8:30am
Begin preservation work
12:00pm Break for lunch
12:30pm Continue preservation work
3:00pm Break for snacks and a presentation about the significance of the historic building/structure
3:15pm Continue preservation work and wrap up for the day
6:00pm Dinner and free time for stories around the fire or local excursions
Day 6: Departure
8:00am
Final, and possibly most fun, safety circle
8:30am Continue preservation work
11:30am Clean-up
12:30pm Lunch and project wrap-up
1:00pm Departure

Soderberg Ranch, CO 2019

Log carrying is a team sport! 

Learn and improve your skills with both power and traditional tools on HistoriCorps preservation projects

Guide to Project Description Icons

Icon Meaning
Tent camping only Tent camping is available. Almost all HistoriCorps projects encourage tent camping. On some projects, tent camping is the only option available. Check the project description to make sure.
Site is RV/trailer accessible Campsite is trailer/RV accessible. HistoriCorps does not provide hookups, so volunteers should be prepared to “dry camp.”
Indoor lodging provided  Indoor lodging provided. Expect generally primitive accommodations. Volunteers will likely need to bring their own sleeping bag and pillow. Shared shower and restroom facilities are generally provided.
   This project takes place at more than 6,000′ of altitude. Those who are not acclimated should research the effects of altitude on one’s body (like fatigue, nausea, loss of appetite, and dehydration) and consider arriving a day or two early to get adjusted to the altitude.
4WD required Campsite is only accessible by a 4WD / High Clearance vehicle. If you want to attend a project your vehicle isn’t equipped for, ask HistoriCorps how you can get a ride with us or another volunteer, and leave your car in a safe spot.
 showers available  Showers are available onsite or quite close by
Hike in Required Volunteers will be required to hike into the project site while carrying their own gear. As you can imagine, this icon is used almost exclusively on our wilderness projects. Not recommended for first-time backpackers.

Rating the Relative Difficulty of Project Work

The colored dials below indicate the relative difficulty of a project’s scope of work. Most projects will fall somewhere in the middle of the range of difficulty dial. These dials only indicate the nature of the scope of work and do not necessarily rate the project site.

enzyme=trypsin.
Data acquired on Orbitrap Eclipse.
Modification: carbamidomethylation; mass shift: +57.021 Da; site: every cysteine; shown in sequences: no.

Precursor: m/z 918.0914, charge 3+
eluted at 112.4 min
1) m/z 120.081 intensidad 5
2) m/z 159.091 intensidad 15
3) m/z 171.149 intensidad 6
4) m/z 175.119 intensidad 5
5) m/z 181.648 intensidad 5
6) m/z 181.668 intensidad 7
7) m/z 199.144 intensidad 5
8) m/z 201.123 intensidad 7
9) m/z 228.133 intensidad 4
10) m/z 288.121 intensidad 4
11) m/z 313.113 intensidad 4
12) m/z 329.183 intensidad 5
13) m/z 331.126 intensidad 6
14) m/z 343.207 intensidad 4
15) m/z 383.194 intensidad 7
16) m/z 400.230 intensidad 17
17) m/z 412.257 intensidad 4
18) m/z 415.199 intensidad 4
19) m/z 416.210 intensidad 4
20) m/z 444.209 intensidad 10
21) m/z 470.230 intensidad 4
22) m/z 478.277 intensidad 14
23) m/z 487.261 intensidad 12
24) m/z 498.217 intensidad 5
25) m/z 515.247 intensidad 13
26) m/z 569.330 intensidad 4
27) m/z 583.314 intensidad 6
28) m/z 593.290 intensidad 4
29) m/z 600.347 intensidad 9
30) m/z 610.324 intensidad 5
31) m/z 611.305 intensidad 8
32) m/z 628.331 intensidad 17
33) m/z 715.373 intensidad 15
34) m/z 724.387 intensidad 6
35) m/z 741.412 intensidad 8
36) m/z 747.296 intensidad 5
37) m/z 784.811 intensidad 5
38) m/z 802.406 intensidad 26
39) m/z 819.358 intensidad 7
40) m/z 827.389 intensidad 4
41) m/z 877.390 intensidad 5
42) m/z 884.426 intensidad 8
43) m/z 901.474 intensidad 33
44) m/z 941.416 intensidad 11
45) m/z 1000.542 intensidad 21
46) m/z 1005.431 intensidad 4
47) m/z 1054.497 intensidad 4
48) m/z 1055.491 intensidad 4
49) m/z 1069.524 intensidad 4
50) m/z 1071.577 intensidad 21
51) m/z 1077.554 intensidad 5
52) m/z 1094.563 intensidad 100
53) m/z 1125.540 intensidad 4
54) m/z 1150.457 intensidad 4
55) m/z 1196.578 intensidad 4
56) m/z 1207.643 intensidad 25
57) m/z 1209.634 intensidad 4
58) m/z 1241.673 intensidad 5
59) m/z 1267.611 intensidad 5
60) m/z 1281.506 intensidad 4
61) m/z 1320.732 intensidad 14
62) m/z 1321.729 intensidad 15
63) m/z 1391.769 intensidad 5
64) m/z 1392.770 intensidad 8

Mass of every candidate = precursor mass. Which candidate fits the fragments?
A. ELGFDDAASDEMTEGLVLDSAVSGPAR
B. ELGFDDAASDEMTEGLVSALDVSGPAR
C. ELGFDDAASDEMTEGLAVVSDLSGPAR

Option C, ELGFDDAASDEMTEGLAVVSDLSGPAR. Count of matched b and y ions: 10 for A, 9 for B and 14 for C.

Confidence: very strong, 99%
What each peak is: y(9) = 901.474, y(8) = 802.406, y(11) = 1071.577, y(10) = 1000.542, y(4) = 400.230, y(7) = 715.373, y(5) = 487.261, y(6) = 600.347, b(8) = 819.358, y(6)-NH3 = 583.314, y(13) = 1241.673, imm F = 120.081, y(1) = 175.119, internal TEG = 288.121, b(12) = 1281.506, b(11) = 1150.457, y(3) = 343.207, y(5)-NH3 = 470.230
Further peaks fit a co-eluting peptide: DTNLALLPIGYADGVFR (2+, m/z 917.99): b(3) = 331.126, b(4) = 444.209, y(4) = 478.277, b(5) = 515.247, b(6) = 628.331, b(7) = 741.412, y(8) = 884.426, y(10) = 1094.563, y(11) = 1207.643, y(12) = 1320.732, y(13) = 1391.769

Green dials indicate the easiest projects with tasks that almost any person would be able to undertake. These projects will generally not involve working on roofs, at heights, or on foundations underneath buildings.


Yellow dials will make up the bulk of HistoriCorps projects and are considered to be at of intermediate difficulty. The scope of work on these projects will involve some more challenging tasks like working on a ladder, moving heavy materials, and some roof and foundation work. If you are up for anything, these projects are for you.


The orange dial indicates our more difficult projects. The bulk of work on these projects will primarily be of a difficult or physically demanding nature, like roofing; carrying heavy logs; or working with primarily hand tools. If you’re up for anything and enjoy a challenge, these projects are for you.


The red dial indicates our most difficult projects. These projects may require a refundable deposit to register for them. These projects take place in remote areas that are difficult to access, require a significant increase of logistical planning and expenditure on HistoriCorps’ part, and require volunteers to be physically ready for difficult work in a difficult environment. Volunteers will be expected to carry their own gear for hours while hiking into the work and campsite; be prepared for inclement weather with minimal shelter; and work longer days than usual on rustic structures without access to power tools and modern technology. Sound fun? We thought so.